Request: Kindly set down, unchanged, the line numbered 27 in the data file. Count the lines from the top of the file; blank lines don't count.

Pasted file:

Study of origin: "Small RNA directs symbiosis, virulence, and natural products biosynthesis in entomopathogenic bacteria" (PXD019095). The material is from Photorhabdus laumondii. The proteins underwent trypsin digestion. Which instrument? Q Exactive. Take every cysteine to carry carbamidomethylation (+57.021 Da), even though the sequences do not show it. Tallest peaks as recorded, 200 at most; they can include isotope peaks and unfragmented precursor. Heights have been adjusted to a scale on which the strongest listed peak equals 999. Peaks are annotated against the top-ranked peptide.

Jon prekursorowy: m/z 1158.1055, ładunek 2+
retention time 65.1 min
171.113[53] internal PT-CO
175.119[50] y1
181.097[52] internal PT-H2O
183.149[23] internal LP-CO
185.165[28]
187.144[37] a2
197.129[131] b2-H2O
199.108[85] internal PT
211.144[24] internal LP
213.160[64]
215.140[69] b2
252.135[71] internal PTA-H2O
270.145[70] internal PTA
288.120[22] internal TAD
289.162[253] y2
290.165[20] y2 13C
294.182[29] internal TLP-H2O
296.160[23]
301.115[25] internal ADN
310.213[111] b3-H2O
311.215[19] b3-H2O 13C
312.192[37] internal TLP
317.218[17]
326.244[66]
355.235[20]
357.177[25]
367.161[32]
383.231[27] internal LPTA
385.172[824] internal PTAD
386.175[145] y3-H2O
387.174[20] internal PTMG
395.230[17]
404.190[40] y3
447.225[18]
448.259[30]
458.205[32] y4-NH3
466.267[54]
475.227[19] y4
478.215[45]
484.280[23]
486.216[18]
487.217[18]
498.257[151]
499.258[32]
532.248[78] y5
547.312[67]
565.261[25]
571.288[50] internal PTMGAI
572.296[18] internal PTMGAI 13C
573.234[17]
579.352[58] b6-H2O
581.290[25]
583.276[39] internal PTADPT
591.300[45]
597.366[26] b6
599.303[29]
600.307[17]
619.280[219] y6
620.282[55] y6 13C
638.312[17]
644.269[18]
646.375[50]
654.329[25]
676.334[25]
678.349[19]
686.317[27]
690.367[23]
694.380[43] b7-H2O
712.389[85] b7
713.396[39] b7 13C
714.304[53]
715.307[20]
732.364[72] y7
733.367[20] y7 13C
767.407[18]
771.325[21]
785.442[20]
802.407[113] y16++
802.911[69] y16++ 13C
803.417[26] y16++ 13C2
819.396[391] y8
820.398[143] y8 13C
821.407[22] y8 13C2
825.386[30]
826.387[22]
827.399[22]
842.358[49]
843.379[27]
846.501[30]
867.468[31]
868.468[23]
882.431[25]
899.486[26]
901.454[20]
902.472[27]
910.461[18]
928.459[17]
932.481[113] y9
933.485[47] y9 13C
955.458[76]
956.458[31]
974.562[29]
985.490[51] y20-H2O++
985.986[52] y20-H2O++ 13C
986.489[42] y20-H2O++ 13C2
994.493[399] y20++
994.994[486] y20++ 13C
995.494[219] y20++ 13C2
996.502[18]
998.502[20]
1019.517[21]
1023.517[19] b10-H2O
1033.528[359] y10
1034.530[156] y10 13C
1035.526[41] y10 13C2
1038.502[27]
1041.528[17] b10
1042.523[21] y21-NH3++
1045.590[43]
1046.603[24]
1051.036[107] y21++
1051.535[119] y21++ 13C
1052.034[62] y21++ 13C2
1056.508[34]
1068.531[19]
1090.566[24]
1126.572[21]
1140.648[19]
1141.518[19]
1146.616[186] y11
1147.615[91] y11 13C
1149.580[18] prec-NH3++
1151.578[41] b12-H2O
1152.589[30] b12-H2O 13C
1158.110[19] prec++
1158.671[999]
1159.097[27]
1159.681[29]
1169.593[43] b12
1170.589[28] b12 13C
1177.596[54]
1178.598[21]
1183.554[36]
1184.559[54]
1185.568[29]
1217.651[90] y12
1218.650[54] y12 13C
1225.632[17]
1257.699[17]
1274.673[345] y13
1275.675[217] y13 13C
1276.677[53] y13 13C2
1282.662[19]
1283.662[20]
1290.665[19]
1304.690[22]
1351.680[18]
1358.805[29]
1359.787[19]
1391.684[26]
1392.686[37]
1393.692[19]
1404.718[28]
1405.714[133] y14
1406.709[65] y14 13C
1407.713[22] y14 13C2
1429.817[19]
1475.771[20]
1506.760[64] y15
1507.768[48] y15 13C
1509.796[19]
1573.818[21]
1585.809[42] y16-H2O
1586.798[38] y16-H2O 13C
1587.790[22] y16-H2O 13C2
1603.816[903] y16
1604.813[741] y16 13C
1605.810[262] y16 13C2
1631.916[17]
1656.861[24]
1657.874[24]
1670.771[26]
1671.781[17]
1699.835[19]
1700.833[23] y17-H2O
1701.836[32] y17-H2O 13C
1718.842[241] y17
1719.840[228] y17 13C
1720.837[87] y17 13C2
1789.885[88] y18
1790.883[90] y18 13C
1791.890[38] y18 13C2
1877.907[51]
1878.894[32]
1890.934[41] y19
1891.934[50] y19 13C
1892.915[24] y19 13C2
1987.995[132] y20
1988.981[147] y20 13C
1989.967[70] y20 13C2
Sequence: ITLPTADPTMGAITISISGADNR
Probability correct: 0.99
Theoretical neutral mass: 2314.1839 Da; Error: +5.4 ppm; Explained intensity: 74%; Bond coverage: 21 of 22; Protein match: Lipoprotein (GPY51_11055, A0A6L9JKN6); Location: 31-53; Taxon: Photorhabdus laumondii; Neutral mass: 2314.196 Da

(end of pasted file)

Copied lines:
326.244[66]